Criminal psychology, also classified as forensic psychology, requires 5 to 7 years of study and a doctorate in clinical, counselling or criminal psychology. As a criminal psychology, you will examine and extract information from a crime scene in order to piece together information about the crime, the attacker and the motivation for the crime. Read more to learn how you can study to become a criminal psychologist.
Prepare for graduate study with an undergraduate degree in psychology. Earn a high Grade Point Average (GPA) and demonstrate merit and competence within the field of psychology. Add science courses, such as chemistry, biology, physics and mathematics to satisfy prerequisite coursework.
Earn research hours in the general field of psychology. Intern or work as a research assistant while an undergraduate.
Choose a graduate degree. Opt for either a Ph.D. (Doctor of Philosophy) or Psy.D. (Doctor of Psychology) in clinical, counselling or criminal psychology. Both require practical training and research, dissertation, theoretical competence and about a 5-year completion schedule. Design your curriculum with either an emphasis on research and practical study, or clinical practice. That distinction will determine the type of degree that is earned. Both degrees are of equal measure, merit and esteem.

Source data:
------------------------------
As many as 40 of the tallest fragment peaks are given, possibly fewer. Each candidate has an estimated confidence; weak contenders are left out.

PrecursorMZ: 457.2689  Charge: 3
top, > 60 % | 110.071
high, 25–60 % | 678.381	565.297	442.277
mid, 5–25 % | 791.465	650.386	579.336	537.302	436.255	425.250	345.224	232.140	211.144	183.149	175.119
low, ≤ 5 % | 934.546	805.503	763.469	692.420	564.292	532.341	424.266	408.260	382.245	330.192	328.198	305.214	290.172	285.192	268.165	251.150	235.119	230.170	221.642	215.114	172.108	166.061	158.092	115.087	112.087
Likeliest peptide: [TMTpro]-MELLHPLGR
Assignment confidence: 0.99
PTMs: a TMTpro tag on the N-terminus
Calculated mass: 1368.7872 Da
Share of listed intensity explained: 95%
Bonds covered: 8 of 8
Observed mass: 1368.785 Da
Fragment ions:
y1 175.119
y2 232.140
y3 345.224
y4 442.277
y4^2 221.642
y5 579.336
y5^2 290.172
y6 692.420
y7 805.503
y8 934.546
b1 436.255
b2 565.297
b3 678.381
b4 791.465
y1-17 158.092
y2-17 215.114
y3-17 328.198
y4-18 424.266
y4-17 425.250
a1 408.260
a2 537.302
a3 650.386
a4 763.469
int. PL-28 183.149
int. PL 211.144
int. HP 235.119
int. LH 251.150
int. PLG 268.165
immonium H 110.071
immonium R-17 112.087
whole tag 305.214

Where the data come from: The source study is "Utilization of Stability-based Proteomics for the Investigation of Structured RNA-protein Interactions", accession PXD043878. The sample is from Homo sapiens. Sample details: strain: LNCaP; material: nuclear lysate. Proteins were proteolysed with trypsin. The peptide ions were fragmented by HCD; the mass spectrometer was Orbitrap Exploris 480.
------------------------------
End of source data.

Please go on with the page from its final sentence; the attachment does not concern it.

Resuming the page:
Complete a year of field work. Participate in a postdoctoral fellowship training program to earn a year of field work experience.
Pass the state certification examination. State certification and licensure requirements vary from state to state. Use the library and online resources to find specific information for your locality.
Choose a school that is accredited by the American Psychological Association (APA).
Tips and warnings
- Choose a school that is accredited by the American Psychological Association (APA).